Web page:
Students shouldn’t fear career change, alums say

It can be a stressed student’s regretful thought and a concerned parent’s top anxiety. Once a bachelor’s degree is earned and four years worth of tuition has been spent, the last thing a college graduate wants to prepare for is switching careers. But when about 60 percent of students change their majors during their undergraduate study, what are the odds of having to make the switch post-degree?

They’re not as low as students would like. According to a Fast Company article, the changes in the job market have created a Generation Flux — a demographic designation that “embraces instability, that tolerates — and even enjoys — recalibrating careers, business models and assumptions.” In this era, success is not really based on the skills learned for specific purposes, but the ability to learn new skills. Dominic Hahn, 2011 University alum and creator of Noshfolio, an online portfolio of Champaign-Urbana restaurants, recognizes the value of this skill.

“I think the argument for college is that it gives you a structured environment to learn new things, and a lot of different opportunities are presented around you,” he said. “I definitely think the value of college for me was just learning to become interested in new things.”

After becoming a neuroscience major in his sophomore year, Hahn always made sure to fit in at least one class irrelevant to his major each semester, such as philosophy, history or literature. During the summer after his junior year, he began to consider pursuing a career in management consulting, when he instead became fascinated by entrepreneurship.

Hahn was able to seek advice from friends in the industry, people that had about a decade of experience in the professional world.

“What they told me was, ‘You’re in your 20s, you don’t have anyone depending on you — you just have your own lifestyle to maintain. If you want to take any risks, this would be the time to do it,’” he said. “As long as you’re getting some good experience out of it, it’s going to be useful somewhere down the road.”

The recession has also forced many college graduates to reconsider their careers. Matt Schlachter, 2007 University alum, and Chris Craine, 2006 University alum, both majored in architecture during their time at the University. Neither of them currently work in the architecture field.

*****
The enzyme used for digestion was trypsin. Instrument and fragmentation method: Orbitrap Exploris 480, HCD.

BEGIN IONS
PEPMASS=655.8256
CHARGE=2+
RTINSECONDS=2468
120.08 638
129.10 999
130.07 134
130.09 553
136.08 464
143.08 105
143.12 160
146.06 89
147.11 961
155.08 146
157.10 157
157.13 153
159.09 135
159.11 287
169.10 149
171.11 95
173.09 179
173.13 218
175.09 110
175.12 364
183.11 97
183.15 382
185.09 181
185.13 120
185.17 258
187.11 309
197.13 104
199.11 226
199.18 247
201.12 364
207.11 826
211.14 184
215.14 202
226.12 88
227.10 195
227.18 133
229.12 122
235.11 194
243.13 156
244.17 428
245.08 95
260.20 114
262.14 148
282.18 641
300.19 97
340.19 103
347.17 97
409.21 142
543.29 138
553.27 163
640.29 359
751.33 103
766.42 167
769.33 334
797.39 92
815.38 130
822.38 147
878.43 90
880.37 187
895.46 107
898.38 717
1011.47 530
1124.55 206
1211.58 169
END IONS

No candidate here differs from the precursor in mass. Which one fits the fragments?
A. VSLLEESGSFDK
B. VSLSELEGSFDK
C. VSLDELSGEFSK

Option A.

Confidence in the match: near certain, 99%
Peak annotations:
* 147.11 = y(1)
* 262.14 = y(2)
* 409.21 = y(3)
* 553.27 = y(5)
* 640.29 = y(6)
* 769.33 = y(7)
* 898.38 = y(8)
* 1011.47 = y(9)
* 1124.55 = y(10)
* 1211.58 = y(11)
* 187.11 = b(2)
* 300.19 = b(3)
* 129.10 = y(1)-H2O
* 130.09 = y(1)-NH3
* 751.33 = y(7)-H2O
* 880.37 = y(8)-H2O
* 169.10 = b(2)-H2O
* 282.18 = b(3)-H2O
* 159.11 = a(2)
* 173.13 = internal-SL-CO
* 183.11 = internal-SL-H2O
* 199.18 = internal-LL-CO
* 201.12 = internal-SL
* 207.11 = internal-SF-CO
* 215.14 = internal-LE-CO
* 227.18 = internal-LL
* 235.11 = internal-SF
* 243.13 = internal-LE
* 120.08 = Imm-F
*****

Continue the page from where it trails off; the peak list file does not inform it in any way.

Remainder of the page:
Schlachter was hired by a high-end custom residential architecture firm right out of college, but was laid off after the field was hit hard by the recession. After a year of unemployment, he considered pursuing his other passion, music, and obtained a two-year degree from the Tribeca Flashpoint Media Arts Academy for audio engineering. He moved to Nashville, Tenn. in search of internships, before he became project designer at Steven Durr Designs.

“I’m basically fusing my two degrees into designing acoustical environments, and, on top of that, we have a recording studio, so I run recording sessions, mix music and do audio production,” Schlachter said. “I think I’ve found my place. I absolutely love what I do. … It’s hard to convey a struggle because I’m in such a good place now, but it took a lot to get here.”

After working for different firms, Craine realized the architecture he learned in school — theoretical and hands-on — didn’t match the practice in real life. He obtained his master’s in architecture at the University of Southern California, although he reflects now that it was a platform to buy himself more time. Pursuing film-related work had always been in the back of his head, and he thought Los Angeles was the place to do it.

Graduating in Spring 2009, Craine knew architecture firms were not likely to hire in the middle of the recession. He had to make a decision.

“It was actually easier to get into film than it was into the field that I went to school for,” Craine said.

He began working in the art department, creating sets and the overall look for films, where he was able to fuse his love of architecture, design and film into one. In 2012, he moved to New Orleans and has worked under titles including assistant art director, production designer and concept illustrator.

He gained experience with movies such as “Cowboys & Aliens” and the upcoming “Grudge Match,” which stars Robert De Niro and Sylvester Stallone. Craine has also recently released his first feature film with his brother, “Get Serious.”

Craine said he and his brother reflected a lot on their experiences finding work during the recession to create the film.

“I wouldn’t say I’m exactly living my dream yet. I have a long way to go. But I think things now are more on a path that I’m happy with than they were even a year ago,” he said.

When it comes to the advice they would give to others, all three graduates said to prepare for and embrace the changes that come, which includes being willing to move in order to pursue work. Most of all, they said to pursue work that one genuinely enjoys.

Craine reflected on a piece of advice he received from one of his professors during graduate school. 

“If there’s that one thing that you keep going back to, even though you try to move on and you try to go into a different subject, … you know that is what you’re meant to be doing.”

While a bachelor’s degree might put someone a step ahead, it doesn’t necessarily guarantee every recipient job security, or even a job in the first place. In this ever-changing, fast-paced job market, it’s best to have a back-up plan, just in case.

 Sarah is a sophomore in Media and can be reached at [email protected]